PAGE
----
“Worrisome” US Vape Research Blasted As “Irresponsible” By Top UK Scientists
Senior British academics, who recently carried out the largest review of its kind on e-cigarettes for the UK government, were reportedly “in despair” over the new research in America which made global headlines, explaining that nicotine in vaping causes these symptoms - and coffee create a similar if not larger response.
The American research by the University of Wisconsin sparked a barrage of news articles last week when it’s Cardiac and Lung E-Cig Smoking (CLUES) Study - due to be presented at this weekend’s American Heart Association’s Scientific Session - reported how participants suffered increased blood pressure and heart rate along with blood constriction, immediately after vaping or smoking cigarettes.
In a second report, they found people who used e-cigarettes consistently performed worse on treadmill exercise measurements, compared to those who did not use nicotine. The “significant negative health impacts” of using e- or traditional cigarettes, therefore, cast doubt on research which has found vaping remains significantly safer than smoking. But British academics - compelled to offer a clear explanation of the concerning research - clarified that the symptoms referred to the “well-known, short-term effect” of nicotine.
One academic further explained that watching a thriller on TV or drinking a cup of coffee, generated a similar or larger response.
Professor Peter Hajek, from the Wolfson Institute of Population Health at Queen Mary University of London, told i the US researchers had been “irresponsible”.
He said: “Like a number of such previous reports, the heart rate part is just noting a well-known short-term effect of nicotine that accompanies all types of stimulation. The same effect is generated by watching a thriller or a football match or sitting an exam."
“Drinking a cup of coffee actually produces a larger response of much longer duration. The key heart health risks of smoking are not caused by nicotine but by other chemicals in tobacco smoke that are not present in e-cigarette vapour”.
“The slant put on the finding is irresponsible as it can put smokers off switching to a much safer alternative. The bit on exercise is not comparing like with like, vapers are normally ex-smokers and no effects of previous smoking or other differences between people who do and do not smoke, including differences in exercise levels, were controlled for.”
Dr Debbie Robson, a senior lecturer in tobacco harm reduction at King’s and one of the authors of the well-respected report by King’s College London for Public Health England (PHE), said:
“The levels of exposure to cancer-causing and other toxicants are drastically lower in people who vape compared with those who smoke. “Helping people switch from smoking to vaping should be considered a priority if the Government is to achieve a smoke-free 2030 in England.”
In the report, released in September and in conjunction with the UK government, e-cigarettes were officially confirmed as less dangerous than smoking for the 8th year running.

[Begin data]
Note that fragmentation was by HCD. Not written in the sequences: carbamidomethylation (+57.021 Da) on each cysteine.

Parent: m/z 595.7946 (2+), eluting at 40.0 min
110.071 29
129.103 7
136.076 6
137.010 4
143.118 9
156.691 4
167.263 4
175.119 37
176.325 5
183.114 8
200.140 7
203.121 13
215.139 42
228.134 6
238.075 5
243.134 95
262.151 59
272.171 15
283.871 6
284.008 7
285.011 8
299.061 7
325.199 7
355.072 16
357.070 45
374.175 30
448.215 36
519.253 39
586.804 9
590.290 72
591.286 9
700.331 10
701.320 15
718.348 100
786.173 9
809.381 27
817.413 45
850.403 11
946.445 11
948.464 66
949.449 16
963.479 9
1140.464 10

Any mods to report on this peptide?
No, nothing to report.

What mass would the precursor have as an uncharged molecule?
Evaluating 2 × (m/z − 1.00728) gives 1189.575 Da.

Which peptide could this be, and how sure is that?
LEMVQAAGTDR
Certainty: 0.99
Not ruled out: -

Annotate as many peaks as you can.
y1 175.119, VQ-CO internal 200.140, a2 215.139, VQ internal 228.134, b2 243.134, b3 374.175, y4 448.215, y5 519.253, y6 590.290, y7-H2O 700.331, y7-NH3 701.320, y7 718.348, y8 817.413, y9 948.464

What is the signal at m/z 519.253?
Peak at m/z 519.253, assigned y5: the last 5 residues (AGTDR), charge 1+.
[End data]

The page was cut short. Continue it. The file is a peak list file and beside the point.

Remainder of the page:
The research also continued to advise vaping over smoking tobacco as it cuts health risks substantially.
Highlighting smoking was “uniquely deadly” killing half of all regular, long-term smokers, the comprehensive report also highlighted that two-thirds of adult smokers were unaware vaping was less harmful - and advised the government to do more to make people aware of the benefits of switching to e-cigarettes.
It did add, however, that since vaping wasn’t likely to be totally risk-free, non-smokers shouldn’t be encouraged to start vaping for no reason. Lead author Ann McNeill, a professor of tobacco addiction at King’s, said:
“Smoking is uniquely deadly and will kill one in two regular sustained smokers, yet around two-thirds of adult smokers who would really benefit from switching to vaping don’t know that vaping is less harmful.”
“However, the evidence we reviewed indicates that vaping is very unlikely to be risk-free. So we strongly discourage anyone who has never smoked from taking up vaping or smoking.”
Co-author, Dr Debbie Robson, also concluded at the time:
“Helping people switch from smoking to vaping should be considered a priority if the Government is to achieve a smoke-free 2030 in England.”
The report, commissioned by the Office for Health Improvement and Disparities, saw researchers review 400 published studies from around the world which looked at levels of toxic substances in the body, or signs of harm, after smoking and vaping.
Senior academics in the UK expressed dismay after suggestions by a US team of researchers that measurements of heart rate and blood pressure cast doubt on findings that smoking is much more dangerous than vaping.
Scientists at King’s College London, who recently carried out the largest review of its kind into vaping, were “in despair” at the coverage the US analyses has generated, i has been told.
The US team had compared cardiovascular function in people who vape, people who smoke and people who did not use any nicotine and said they found “significant negative health impacts” among participants after vaping and smoking traditional cigarettes.
However, UK-based scientists were critical of how the research, at abstract stage, had been introduced.